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Luther and Hus serving communion under both kinds together, an imaginative woodcut from 16th-century Saxony representing the affinity of Lutherans and Moderate Hussites

Utraquism (from the Latin sub utraque specie, meaning "under both kinds") or Calixtinism (from chalice; Latin: calix, mug, borrowed from Greek kalyx, shell, husk; Czech: kališníci) was a belief amongst Hussites, a reformist Christian movement, that communion under both kinds (both bread and wine, as opposed to the bread alone) should be administered to the laity during the celebration of the Eucharist.[1] It was a principal dogma of the Hussites and one of the Four Articles of Prague.[2] After the Hussite movement split into various factions early in the Hussite Wars, Hussites that emphasized the laity's right to communion under both kinds became known as Moderate Hussites, Utraquist Hussites, or simply Utraquists. The Utraquists were the largest major Hussite faction.

Following the victory of allied Utraquist and Catholic forces in the Hussite Wars, Utraquists constituted a majority of the Bohemian population until the outbreak of the Thirty Years' War, nearly two centuries later. The Battle of White Mountain, in 1620, marked the end of the Bohemian Revolt and, consequently, the end of almost two hundred years of Utraquist predominance.


The Meeting at Křížky: Sub Utraque (1916), by Alphonse Mucha, The Slav Epic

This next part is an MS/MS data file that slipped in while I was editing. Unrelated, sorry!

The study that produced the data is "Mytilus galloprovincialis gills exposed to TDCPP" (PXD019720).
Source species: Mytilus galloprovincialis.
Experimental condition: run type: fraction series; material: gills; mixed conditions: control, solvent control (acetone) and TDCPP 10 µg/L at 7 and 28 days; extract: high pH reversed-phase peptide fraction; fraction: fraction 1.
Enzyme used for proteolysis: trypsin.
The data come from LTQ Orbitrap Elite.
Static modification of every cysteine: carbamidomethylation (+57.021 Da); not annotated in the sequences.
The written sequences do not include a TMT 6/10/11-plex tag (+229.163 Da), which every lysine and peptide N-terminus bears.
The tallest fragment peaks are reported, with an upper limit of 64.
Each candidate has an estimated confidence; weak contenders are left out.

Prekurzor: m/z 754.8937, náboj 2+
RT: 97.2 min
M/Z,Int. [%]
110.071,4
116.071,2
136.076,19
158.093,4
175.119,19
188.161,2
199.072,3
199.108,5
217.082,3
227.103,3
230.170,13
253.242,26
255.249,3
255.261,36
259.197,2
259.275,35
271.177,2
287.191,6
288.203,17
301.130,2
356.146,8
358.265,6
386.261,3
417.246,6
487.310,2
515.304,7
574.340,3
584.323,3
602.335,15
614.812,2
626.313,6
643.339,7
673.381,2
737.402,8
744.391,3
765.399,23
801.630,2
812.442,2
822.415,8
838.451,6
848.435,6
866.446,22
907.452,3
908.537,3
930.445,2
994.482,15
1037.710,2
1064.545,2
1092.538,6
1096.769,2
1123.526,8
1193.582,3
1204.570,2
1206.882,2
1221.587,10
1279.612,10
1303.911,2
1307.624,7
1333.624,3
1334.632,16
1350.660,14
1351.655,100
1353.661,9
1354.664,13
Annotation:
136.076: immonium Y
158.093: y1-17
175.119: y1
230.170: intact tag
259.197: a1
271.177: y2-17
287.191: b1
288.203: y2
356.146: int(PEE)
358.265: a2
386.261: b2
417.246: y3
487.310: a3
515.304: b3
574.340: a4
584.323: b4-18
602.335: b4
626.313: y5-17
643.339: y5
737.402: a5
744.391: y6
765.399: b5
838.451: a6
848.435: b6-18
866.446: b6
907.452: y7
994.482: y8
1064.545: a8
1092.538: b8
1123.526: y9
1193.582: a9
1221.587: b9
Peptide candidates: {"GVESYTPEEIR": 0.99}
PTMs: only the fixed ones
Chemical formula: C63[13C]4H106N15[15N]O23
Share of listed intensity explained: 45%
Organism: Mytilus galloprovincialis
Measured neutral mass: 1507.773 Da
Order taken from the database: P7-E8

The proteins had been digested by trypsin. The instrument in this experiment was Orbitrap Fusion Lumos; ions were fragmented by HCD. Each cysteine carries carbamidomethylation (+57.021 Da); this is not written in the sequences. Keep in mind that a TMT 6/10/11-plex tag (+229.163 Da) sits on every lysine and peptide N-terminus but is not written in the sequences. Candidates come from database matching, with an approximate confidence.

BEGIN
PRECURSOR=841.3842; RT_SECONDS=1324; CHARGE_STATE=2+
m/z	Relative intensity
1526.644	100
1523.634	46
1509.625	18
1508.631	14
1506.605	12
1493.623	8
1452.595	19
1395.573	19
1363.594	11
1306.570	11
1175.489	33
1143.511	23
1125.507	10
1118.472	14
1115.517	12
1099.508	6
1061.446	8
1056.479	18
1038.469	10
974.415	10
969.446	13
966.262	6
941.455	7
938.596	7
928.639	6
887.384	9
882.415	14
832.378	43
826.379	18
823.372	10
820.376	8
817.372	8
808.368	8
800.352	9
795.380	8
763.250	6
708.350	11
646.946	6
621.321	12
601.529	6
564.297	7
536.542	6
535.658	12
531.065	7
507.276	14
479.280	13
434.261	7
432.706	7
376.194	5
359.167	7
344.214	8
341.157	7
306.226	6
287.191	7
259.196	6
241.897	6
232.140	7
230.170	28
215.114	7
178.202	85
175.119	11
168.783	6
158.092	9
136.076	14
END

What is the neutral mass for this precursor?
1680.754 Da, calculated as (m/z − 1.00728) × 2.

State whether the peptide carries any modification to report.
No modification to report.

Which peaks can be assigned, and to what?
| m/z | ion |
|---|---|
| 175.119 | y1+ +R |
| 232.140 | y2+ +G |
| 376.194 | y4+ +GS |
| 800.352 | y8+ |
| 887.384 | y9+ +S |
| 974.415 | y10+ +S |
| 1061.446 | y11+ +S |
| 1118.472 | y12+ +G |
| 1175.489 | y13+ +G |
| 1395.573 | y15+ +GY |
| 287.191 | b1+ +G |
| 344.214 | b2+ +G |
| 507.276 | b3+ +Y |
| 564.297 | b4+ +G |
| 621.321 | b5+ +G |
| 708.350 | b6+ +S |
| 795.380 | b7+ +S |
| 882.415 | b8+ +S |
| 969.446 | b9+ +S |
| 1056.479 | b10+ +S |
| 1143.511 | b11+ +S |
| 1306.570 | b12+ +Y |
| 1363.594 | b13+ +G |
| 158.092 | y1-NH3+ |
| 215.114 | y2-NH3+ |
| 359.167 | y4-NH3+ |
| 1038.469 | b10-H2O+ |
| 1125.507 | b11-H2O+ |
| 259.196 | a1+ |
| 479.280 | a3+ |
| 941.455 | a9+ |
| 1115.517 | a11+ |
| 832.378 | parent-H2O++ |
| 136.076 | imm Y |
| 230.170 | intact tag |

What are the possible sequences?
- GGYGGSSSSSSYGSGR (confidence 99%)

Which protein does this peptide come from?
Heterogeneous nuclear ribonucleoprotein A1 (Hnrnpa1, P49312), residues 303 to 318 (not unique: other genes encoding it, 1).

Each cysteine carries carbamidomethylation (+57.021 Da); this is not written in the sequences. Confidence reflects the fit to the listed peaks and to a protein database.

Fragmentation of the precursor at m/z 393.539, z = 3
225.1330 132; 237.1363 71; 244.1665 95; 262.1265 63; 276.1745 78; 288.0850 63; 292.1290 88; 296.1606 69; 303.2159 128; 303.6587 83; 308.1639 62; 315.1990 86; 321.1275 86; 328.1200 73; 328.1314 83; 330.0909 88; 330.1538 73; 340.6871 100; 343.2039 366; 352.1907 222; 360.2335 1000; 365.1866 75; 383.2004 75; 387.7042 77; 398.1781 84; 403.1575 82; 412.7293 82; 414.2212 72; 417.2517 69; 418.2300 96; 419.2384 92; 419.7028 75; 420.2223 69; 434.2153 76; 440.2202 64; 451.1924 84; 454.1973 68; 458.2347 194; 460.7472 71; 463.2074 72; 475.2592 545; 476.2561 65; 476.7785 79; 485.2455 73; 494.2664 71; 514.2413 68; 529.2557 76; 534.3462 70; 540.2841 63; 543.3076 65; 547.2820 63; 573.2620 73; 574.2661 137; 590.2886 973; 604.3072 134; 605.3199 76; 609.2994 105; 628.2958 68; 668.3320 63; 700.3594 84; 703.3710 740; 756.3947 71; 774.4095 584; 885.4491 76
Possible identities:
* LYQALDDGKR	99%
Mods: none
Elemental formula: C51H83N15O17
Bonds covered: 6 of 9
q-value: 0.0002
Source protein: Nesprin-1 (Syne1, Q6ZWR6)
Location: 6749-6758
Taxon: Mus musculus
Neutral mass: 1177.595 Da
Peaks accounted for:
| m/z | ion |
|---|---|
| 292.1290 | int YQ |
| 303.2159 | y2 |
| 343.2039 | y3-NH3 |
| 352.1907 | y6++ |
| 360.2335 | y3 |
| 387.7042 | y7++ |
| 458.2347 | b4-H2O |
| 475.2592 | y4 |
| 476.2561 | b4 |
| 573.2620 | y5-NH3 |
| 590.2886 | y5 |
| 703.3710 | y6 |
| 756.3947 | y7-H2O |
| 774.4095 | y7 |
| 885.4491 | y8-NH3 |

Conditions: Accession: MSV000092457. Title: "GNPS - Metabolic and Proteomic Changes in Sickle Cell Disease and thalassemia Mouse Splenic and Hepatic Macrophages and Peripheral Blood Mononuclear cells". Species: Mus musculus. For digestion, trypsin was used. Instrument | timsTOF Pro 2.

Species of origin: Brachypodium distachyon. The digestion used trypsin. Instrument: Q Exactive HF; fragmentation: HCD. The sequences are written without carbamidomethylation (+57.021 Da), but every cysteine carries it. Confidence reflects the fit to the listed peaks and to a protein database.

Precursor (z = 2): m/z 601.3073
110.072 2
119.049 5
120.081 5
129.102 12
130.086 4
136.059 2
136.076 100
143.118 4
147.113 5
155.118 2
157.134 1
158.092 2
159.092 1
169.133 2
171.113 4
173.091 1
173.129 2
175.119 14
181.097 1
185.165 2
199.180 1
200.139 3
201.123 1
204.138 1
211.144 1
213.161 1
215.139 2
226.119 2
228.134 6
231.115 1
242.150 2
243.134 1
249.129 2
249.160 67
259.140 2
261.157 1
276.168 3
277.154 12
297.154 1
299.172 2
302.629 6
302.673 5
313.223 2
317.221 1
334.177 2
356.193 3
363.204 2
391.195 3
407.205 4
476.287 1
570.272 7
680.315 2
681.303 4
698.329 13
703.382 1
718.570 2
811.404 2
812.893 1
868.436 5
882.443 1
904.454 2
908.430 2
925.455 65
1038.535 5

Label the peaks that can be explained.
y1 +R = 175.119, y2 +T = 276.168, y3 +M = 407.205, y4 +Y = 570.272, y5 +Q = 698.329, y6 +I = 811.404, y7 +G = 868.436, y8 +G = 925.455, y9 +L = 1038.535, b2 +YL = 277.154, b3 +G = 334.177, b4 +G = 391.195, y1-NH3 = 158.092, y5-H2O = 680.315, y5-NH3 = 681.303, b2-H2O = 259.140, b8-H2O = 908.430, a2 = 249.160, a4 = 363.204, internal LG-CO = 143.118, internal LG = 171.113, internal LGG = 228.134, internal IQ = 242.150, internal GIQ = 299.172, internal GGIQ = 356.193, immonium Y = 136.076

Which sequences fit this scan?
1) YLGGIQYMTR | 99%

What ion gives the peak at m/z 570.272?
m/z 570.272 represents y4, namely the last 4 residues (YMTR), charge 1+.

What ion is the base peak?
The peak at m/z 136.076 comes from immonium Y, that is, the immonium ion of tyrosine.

Utraquism was a Christian dogma first proposed by Jacob of Mies, professor of philosophy at the University of Prague, in 1414.[2] It maintained that the Eucharist should be administered "under both kinds"[1] – as both bread and wine – to all the congregation, including the laity. The practice among Roman Catholics at the time was for only the priests to partake of the consecrated wine, the Precious Blood.[2]

The Utraquists were a moderate faction of the Hussites (in contrast to the more radical Taborites, Orebites and Orphans). They were also known as the Prague Party or the Calixtines – from calix, Latin for their emblem, the chalice.[2]

The Utraquists eventually allied themselves with the Catholic forces and defeated the more radical Taborites and Orphans at the Battle of Lipany in 1434.[2] After that battle, nearly all forms of Hussite revival were Utraquist, as seen with George of Poděbrady, who even managed to cause the town of Tábor, the famous Taborite stronghold, to convert to Utraquism.[citation needed]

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  • Ogden, C. K.; Richards, I. A. (1989) [1923]. "Chapter VI: The Theory of Definitions". The Meaning of Meaning. ISBN 0-15-658446-8.
  •  This article incorporates text from a publication now in the public domainHughes, Joseph (1915). "Utraquism". In Herbermann, Charles (ed.). Catholic Encyclopedia. Vol. 15. New York: Robert Appleton Company.
  •  This article incorporates text from a publication now in the public domainWood, James, ed. (1907). "Utraquists". The Nuttall Encyclopædia. London and New York: Frederick Warne.